Age (years)

54±12

58±10

NS

 Sex (m)

17 (53%)

56 (64%)

NS

 Diabetic duration (years)

9±8

11±8

NS

 BMI (kg/m2)

34±7

30±6

0.001

 Heart rate (beats/min)

72±9

72±13

NS

 Systolic BP (mmHg)

137±17

136±22

NS

 Diastolic BP (mmHg)

77±9

76±13

NS

 Hypertension

20 (63%)

46 (52%)

NS

Diabetic complications

   

 Peripheral vascular disease

3 (9%)

10 (11%)

NS

 Renal impairment

7 (22%)

21 (24%)

NS

 Retinopathy

9 (28%)

21 (24%)

NS

 Neuropathy

5 (16%)

22 (25%)

NS

Blood biochemistry

   

 HbA1c (%)

8.2±1.8

7.9±1.8

NS

 Glucose (mmol/l)

9.7±3.8

9.8±4.5

NS

 Total chol (mmol/l)

4.3±0.8 (29)

4.8±1.1 (83)

0.018

 LDL chol (mmol/l)

2.2±0.8 (26)

2.6±0.7 (58)

0.019

 HDL chol (mmol/l)

1.2±0.3 (28)

1.3±0.4 (60)

0.037

 TG (mmol/l)

2.1±1.2 (29)

1.9±1.3 (83)

NS

 Creatinine (μmol/l)

0.08±0.02

0.09±0.05

NS

 Urea (mmol/l)

6.0±2.4

7.1±3.3

NS

 Diabetic treatment

   

 Insulin

9 (28%)

35 (40%)

NS

 Diet therapy

3 (9%)

7 (8%)

NS

 Metformin

23 (77%)

38 (43%)

0.006

 Sulphonylureas

15 (47%)

45 (51%)

NS

Other treatment

   

 ACE inhibitors

12 (38%)

49 (56%)

NS

 Calcium blockers

7 (22%)

18 (20%)

NS

 Beta blockers

1 (3%)

19 (22%)

0.017

 Statin

14 (44%)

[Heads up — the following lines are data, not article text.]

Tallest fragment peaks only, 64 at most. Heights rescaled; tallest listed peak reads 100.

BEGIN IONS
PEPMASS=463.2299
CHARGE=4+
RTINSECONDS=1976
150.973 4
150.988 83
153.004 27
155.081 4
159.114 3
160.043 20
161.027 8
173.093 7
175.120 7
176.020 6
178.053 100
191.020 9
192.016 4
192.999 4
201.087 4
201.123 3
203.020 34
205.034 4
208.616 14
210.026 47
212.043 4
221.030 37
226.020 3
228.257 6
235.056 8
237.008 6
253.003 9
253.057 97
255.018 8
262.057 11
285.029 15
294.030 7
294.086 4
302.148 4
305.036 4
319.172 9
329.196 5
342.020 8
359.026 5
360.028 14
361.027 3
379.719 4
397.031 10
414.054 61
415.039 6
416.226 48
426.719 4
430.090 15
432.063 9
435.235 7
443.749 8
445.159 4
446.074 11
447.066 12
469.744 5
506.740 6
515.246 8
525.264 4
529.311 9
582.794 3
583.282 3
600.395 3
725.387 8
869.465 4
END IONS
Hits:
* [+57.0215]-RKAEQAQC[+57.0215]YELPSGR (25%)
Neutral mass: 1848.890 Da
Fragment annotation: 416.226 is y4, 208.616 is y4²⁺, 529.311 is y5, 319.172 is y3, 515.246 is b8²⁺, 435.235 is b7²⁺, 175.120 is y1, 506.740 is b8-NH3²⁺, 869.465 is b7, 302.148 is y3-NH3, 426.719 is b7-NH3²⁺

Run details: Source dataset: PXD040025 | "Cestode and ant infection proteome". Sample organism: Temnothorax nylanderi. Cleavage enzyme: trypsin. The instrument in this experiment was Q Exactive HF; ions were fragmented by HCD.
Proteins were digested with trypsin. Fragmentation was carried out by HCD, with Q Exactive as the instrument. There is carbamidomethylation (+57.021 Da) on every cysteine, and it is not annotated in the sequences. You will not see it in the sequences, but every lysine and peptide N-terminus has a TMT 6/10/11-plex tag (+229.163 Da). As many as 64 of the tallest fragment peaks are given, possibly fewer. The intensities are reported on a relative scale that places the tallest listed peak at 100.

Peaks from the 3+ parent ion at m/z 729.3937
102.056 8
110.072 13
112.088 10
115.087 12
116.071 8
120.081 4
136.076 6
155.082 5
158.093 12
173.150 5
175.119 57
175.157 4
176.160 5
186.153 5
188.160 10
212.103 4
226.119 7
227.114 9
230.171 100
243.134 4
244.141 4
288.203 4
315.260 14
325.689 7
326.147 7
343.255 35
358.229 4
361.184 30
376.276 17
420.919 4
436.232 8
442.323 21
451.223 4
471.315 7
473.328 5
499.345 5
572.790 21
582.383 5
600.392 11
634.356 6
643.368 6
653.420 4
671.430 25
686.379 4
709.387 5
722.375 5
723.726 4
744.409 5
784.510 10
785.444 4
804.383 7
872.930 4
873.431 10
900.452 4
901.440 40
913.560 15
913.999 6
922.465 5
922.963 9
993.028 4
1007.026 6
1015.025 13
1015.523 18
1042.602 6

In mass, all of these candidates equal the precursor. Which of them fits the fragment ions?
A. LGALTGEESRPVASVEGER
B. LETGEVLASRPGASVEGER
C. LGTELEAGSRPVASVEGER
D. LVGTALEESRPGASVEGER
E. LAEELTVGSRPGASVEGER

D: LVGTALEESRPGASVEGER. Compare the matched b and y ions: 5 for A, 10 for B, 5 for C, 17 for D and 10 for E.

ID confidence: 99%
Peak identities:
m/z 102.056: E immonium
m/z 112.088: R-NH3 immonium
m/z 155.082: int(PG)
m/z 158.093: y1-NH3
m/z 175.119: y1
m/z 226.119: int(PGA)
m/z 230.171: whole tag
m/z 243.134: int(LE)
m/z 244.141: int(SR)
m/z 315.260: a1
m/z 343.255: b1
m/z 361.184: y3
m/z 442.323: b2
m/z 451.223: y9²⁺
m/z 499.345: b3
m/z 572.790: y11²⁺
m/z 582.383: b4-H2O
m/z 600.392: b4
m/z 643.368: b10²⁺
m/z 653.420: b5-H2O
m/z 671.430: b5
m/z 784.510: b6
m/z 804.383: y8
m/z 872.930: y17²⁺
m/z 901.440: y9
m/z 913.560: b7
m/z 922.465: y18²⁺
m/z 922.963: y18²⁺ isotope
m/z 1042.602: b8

27 (31%)

NS

ACE Angiotensin-converting enzyme, BMI body mass index, BP blood pressure, HbA1C haemoglobin A1c, HDL high-density lipoprotein, LDL low-density lipoprotein, LVD subclinical left ventricular dysfunction, NS no significant difference, TG triglycerides

Table 2

Echocardiographic characteristics of the diabetic patients with and without significant subclinical left ventricular dysfunction

 

LVD (n=32)

Normal (n=88)

p Value

Echocardiography

   

 LV EDV (ml)

77±24

81±22

NS

 LV ESV (ml)

30±9

32±12

NS

 LV EF (%)

61±5

62±5

NS

 LVMI (g/m2)

87±19

92±20

NS

 Doppler

   

 E (m/s)

0.8±0.2

0.8±0.2

NS

 A (m/s)

0.8±0.2

0.8±0.2

NS

 E/A

1.1±0.3

1.0±0.3

NS

 DT (ms)

244±46

252±51

NS

 IVRT (ms)

108±37

102±21

NS

Tissue Doppler imaging

   

 Sm (cm/s)

4.1±0.9

5.8±1.1

<0.001

 Em (cm/s)

3.9±1.2

6.4±1.8

<0.001

 Strain (%)

20±3

22±3

<0.001

A Mitral late peak velocity, DT mitral valve deceleration time, E mitral early peak velocity, E/A ratio of the early to the late peak diastolic transmitral flow velocity, Em basal myocardial early diastolic velocity, LV left ventricular, LVD subclinical LV dysfunction, LVEDV LV end-diastolic volume, LVEF LV ejection fraction, LVESV LV end-systolic volume, LVMI LV mass index, NS no significant difference, Sm basal myocardial systolic velocity.

Correlates of systolic dysfunction